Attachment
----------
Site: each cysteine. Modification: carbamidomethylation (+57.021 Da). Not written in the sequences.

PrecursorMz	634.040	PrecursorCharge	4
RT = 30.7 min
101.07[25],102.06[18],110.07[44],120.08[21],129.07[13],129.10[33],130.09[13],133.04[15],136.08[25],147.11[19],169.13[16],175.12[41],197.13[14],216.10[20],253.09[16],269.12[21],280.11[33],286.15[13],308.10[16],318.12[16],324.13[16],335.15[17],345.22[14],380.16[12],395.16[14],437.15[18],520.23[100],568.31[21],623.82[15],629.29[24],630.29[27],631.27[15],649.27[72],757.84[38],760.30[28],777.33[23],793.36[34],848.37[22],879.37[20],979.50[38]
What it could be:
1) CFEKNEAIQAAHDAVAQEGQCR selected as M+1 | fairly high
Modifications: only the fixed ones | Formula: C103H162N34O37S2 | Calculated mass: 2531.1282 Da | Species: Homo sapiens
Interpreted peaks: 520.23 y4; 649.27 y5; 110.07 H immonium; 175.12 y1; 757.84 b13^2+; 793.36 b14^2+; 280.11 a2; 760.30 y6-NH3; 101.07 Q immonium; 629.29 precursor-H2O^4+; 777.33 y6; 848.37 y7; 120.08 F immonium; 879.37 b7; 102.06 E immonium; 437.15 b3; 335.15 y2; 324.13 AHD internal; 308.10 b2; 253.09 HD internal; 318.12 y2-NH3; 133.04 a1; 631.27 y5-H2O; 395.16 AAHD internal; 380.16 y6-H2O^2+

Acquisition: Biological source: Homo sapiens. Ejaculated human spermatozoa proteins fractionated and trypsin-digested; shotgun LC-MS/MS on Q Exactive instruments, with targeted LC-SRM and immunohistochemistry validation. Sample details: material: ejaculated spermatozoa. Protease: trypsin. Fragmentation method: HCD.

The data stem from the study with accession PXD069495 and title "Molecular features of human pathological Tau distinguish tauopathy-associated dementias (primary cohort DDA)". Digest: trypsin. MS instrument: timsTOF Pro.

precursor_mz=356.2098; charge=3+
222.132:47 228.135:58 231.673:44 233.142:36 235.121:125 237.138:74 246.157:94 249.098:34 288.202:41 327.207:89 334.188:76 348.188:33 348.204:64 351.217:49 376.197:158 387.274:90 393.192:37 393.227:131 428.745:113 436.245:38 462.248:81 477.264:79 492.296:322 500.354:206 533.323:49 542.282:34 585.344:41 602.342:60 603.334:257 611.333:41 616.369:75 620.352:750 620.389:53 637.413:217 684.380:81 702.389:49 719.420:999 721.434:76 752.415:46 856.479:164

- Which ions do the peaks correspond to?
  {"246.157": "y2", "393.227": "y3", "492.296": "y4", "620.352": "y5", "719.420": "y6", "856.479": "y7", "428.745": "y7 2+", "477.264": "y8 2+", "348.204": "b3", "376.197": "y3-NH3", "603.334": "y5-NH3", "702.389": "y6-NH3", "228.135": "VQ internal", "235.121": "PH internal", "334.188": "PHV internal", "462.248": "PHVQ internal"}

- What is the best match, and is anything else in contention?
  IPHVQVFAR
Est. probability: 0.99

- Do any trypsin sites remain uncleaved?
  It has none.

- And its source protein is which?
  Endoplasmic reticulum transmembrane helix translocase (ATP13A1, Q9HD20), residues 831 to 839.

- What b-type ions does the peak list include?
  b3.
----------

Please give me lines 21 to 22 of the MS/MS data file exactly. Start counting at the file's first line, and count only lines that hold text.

  Endoplasmic reticulum transmembrane helix translocase (ATP13A1, Q9HD20), residues 831 to 839.

- What b-type ions does the peak list include?